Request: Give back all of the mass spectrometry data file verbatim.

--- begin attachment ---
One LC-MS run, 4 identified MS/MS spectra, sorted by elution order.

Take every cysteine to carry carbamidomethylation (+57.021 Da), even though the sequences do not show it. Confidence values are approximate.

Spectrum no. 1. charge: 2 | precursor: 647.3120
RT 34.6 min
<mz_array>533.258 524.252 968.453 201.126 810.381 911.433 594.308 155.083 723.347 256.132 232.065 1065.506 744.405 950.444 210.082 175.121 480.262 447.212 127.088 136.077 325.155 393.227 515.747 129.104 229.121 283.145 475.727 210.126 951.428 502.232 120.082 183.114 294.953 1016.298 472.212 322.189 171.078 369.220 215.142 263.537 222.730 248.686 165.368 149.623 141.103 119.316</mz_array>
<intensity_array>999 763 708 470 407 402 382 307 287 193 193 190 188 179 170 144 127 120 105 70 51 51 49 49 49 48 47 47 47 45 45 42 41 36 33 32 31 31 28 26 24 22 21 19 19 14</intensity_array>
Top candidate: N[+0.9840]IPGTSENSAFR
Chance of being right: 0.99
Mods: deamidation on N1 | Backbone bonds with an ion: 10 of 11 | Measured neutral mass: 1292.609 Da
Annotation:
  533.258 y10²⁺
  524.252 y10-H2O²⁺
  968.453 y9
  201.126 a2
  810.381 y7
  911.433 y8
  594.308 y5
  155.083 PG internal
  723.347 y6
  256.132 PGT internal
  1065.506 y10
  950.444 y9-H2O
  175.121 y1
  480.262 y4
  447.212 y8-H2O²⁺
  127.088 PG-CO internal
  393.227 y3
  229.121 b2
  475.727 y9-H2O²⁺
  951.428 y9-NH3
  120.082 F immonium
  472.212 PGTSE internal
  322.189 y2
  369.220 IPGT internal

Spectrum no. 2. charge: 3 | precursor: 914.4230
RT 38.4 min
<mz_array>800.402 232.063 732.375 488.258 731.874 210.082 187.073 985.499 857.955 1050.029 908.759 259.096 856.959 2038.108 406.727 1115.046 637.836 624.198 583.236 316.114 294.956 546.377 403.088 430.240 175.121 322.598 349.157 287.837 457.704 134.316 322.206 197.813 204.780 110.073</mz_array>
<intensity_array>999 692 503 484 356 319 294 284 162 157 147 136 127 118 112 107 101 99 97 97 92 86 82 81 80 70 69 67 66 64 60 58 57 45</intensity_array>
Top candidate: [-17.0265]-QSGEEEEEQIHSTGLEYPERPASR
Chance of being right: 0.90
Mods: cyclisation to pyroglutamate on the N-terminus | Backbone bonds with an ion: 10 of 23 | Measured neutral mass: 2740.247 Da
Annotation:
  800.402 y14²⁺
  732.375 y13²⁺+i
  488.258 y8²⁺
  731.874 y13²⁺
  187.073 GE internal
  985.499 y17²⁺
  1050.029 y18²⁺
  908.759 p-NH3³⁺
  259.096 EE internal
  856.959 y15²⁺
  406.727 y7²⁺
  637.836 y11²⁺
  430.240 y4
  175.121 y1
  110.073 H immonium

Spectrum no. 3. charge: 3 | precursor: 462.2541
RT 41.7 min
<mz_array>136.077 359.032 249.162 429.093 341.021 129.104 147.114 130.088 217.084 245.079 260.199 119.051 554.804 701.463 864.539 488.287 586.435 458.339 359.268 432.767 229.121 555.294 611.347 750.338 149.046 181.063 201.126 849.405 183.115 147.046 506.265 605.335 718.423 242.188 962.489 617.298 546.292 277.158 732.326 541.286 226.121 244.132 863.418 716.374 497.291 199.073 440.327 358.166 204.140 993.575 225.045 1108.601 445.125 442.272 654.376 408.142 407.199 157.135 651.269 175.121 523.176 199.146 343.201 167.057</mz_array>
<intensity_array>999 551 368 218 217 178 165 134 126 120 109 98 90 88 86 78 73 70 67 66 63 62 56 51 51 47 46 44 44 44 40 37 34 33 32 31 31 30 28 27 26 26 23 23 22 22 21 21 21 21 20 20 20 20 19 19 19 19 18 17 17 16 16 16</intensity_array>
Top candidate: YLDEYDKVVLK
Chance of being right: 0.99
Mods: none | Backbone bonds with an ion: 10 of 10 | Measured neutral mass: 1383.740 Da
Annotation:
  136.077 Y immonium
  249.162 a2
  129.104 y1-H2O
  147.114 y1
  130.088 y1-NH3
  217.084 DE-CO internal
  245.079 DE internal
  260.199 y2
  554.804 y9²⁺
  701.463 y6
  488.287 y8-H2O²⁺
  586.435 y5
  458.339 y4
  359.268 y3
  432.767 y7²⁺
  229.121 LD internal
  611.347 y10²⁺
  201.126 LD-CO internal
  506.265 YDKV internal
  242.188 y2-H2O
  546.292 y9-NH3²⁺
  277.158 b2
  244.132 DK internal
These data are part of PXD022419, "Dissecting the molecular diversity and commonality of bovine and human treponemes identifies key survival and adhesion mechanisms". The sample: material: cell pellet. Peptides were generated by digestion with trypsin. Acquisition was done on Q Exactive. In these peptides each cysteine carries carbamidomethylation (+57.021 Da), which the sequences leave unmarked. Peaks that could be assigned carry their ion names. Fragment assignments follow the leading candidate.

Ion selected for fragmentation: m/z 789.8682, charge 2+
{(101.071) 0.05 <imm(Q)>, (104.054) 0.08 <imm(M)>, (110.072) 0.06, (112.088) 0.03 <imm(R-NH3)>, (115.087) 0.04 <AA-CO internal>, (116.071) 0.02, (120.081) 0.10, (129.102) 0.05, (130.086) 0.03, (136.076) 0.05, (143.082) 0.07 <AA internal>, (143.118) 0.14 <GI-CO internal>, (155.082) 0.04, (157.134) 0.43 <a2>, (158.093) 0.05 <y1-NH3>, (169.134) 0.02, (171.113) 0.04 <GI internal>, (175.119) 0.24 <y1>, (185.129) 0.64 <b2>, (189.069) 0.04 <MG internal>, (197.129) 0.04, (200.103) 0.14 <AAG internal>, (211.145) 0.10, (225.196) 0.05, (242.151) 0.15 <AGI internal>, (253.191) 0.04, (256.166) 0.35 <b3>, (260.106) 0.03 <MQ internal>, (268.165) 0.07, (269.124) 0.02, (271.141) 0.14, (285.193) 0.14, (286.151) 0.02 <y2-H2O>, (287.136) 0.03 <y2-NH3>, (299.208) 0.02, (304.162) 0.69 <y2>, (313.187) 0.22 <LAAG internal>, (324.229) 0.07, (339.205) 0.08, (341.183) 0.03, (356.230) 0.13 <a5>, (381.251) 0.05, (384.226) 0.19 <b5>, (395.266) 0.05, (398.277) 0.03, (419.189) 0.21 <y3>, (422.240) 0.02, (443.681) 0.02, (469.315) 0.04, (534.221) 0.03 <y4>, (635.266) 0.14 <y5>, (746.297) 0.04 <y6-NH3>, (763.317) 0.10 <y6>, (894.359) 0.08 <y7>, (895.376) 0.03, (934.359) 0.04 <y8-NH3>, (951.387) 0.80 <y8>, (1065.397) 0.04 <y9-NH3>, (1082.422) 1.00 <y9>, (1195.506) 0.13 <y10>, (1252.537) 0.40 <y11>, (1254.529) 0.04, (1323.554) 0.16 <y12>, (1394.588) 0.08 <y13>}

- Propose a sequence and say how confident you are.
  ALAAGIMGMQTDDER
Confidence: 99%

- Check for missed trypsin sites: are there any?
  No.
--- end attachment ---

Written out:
One LC-MS run, 4 identified MS/MS spectra, sorted by elution order.

Take every cysteine to carry carbamidomethylation (+57.021 Da), even though the sequences do not show it. Confidence values are approximate.

Spectrum no. 1. charge: 2 | precursor: 647.3120
RT 34.6 min
<mz_array>533.258 524.252 968.453 201.126 810.381 911.433 594.308 155.083 723.347 256.132 232.065 1065.506 744.405 950.444 210.082 175.121 480.262 447.212 127.088 136.077 325.155 393.227 515.747 129.104 229.121 283.145 475.727 210.126 951.428 502.232 120.082 183.114 294.953 1016.298 472.212 322.189 171.078 369.220 215.142 263.537 222.730 248.686 165.368 149.623 141.103 119.316</mz_array>
<intensity_array>999 763 708 470 407 402 382 307 287 193 193 190 188 179 170 144 127 120 105 70 51 51 49 49 49 48 47 47 47 45 45 42 41 36 33 32 31 31 28 26 24 22 21 19 19 14</intensity_array>
Top candidate: N[+0.9840]IPGTSENSAFR
Chance of being right: 0.99
Mods: deamidation on N1 | Backbone bonds with an ion: 10 of 11 | Measured neutral mass: 1292.609 Da
Annotation:
  533.258 y10²⁺
  524.252 y10-H2O²⁺
  968.453 y9
  201.126 a2
  810.381 y7
  911.433 y8
  594.308 y5
  155.083 PG internal
  723.347 y6
  256.132 PGT internal
  1065.506 y10
  950.444 y9-H2O
  175.121 y1
  480.262 y4
  447.212 y8-H2O²⁺
  127.088 PG-CO internal
  393.227 y3
  229.121 b2
  475.727 y9-H2O²⁺
  951.428 y9-NH3
  120.082 F immonium
  472.212 PGTSE internal
  322.189 y2
  369.220 IPGT internal

Spectrum no. 2. charge: 3 | precursor: 914.4230
RT 38.4 min
<mz_array>800.402 232.063 732.375 488.258 731.874 210.082 187.073 985.499 857.955 1050.029 908.759 259.096 856.959 2038.108 406.727 1115.046 637.836 624.198 583.236 316.114 294.956 546.377 403.088 430.240 175.121 322.598 349.157 287.837 457.704 134.316 322.206 197.813 204.780 110.073</mz_array>
<intensity_array>999 692 503 484 356 319 294 284 162 157 147 136 127 118 112 107 101 99 97 97 92 86 82 81 80 70 69 67 66 64 60 58 57 45</intensity_array>
Top candidate: [-17.0265]-QSGEEEEEQIHSTGLEYPERPASR
Chance of being right: 0.90
Mods: cyclisation to pyroglutamate on the N-terminus | Backbone bonds with an ion: 10 of 23 | Measured neutral mass: 2740.247 Da
Annotation:
  800.402 y14²⁺
  732.375 y13²⁺+i
  488.258 y8²⁺
  731.874 y13²⁺
  187.073 GE internal
  985.499 y17²⁺
  1050.029 y18²⁺
  908.759 p-NH3³⁺
  259.096 EE internal
  856.959 y15²⁺
  406.727 y7²⁺
  637.836 y11²⁺
  430.240 y4
  175.121 y1
  110.073 H immonium

Spectrum no. 3. charge: 3 | precursor: 462.2541
RT 41.7 min
<mz_array>136.077 359.032 249.162 429.093 341.021 129.104 147.114 130.088 217.084 245.079 260.199 119.051 554.804 701.463 864.539 488.287 586.435 458.339 359.268 432.767 229.121 555.294 611.347 750.338 149.046 181.063 201.126 849.405 183.115 147.046 506.265 605.335 718.423 242.188 962.489 617.298 546.292 277.158 732.326 541.286 226.121 244.132 863.418 716.374 497.291 199.073 440.327 358.166 204.140 993.575 225.045 1108.601 445.125 442.272 654.376 408.142 407.199 157.135 651.269 175.121 523.176 199.146 343.201 167.057</mz_array>
<intensity_array>999 551 368 218 217 178 165 134 126 120 109 98 90 88 86 78 73 70 67 66 63 62 56 51 51 47 46 44 44 44 40 37 34 33 32 31 31 30 28 27 26 26 23 23 22 22 21 21 21 21 20 20 20 20 19 19 19 19 18 17 17 16 16 16</intensity_array>
Top candidate: YLDEYDKVVLK
Chance of being right: 0.99
Mods: none | Backbone bonds with an ion: 10 of 10 | Measured neutral mass: 1383.740 Da
Annotation:
  136.077 Y immonium
  249.162 a2
  129.104 y1-H2O
  147.114 y1
  130.088 y1-NH3
  217.084 DE-CO internal
  245.079 DE internal
  260.199 y2
  554.804 y9²⁺
  701.463 y6
  488.287 y8-H2O²⁺
  586.435 y5
  458.339 y4
  359.268 y3
  432.767 y7²⁺
  229.121 LD internal
  611.347 y10²⁺
  201.126 LD-CO internal
  506.265 YDKV internal
  242.188 y2-H2O
  546.292 y9-NH3²⁺
  277.158 b2
  244.132 DK internal
These data are part of PXD022419, "Dissecting the molecular diversity and commonality of bovine and human treponemes identifies key survival and adhesion mechanisms". The sample: material: cell pellet. Peptides were generated by digestion with trypsin. Acquisition was done on Q Exactive. In these peptides each cysteine carries carbamidomethylation (+57.021 Da), which the sequences leave unmarked. Peaks that could be assigned carry their ion names. Fragment assignments follow the leading candidate.

Ion selected for fragmentation: m/z 789.8682, charge 2+
{(101.071) 0.05 <imm(Q)>, (104.054) 0.08 <imm(M)>, (110.072) 0.06, (112.088) 0.03 <imm(R-NH3)>, (115.087) 0.04 <AA-CO internal>, (116.071) 0.02, (120.081) 0.10, (129.102) 0.05, (130.086) 0.03, (136.076) 0.05, (143.082) 0.07 <AA internal>, (143.118) 0.14 <GI-CO internal>, (155.082) 0.04, (157.134) 0.43 <a2>, (158.093) 0.05 <y1-NH3>, (169.134) 0.02, (171.113) 0.04 <GI internal>, (175.119) 0.24 <y1>, (185.129) 0.64 <b2>, (189.069) 0.04 <MG internal>, (197.129) 0.04, (200.103) 0.14 <AAG internal>, (211.145) 0.10, (225.196) 0.05, (242.151) 0.15 <AGI internal>, (253.191) 0.04, (256.166) 0.35 <b3>, (260.106) 0.03 <MQ internal>, (268.165) 0.07, (269.124) 0.02, (271.141) 0.14, (285.193) 0.14, (286.151) 0.02 <y2-H2O>, (287.136) 0.03 <y2-NH3>, (299.208) 0.02, (304.162) 0.69 <y2>, (313.187) 0.22 <LAAG internal>, (324.229) 0.07, (339.205) 0.08, (341.183) 0.03, (356.230) 0.13 <a5>, (381.251) 0.05, (384.226) 0.19 <b5>, (395.266) 0.05, (398.277) 0.03, (419.189) 0.21 <y3>, (422.240) 0.02, (443.681) 0.02, (469.315) 0.04, (534.221) 0.03 <y4>, (635.266) 0.14 <y5>, (746.297) 0.04 <y6-NH3>, (763.317) 0.10 <y6>, (894.359) 0.08 <y7>, (895.376) 0.03, (934.359) 0.04 <y8-NH3>, (951.387) 0.80 <y8>, (1065.397) 0.04 <y9-NH3>, (1082.422) 1.00 <y9>, (1195.506) 0.13 <y10>, (1252.537) 0.40 <y11>, (1254.529) 0.04, (1323.554) 0.16 <y12>, (1394.588) 0.08 <y13>}

- Propose a sequence and say how confident you are.
  ALAAGIMGMQTDDER
Confidence: 99%

- Check for missed trypsin sites: are there any?
  No.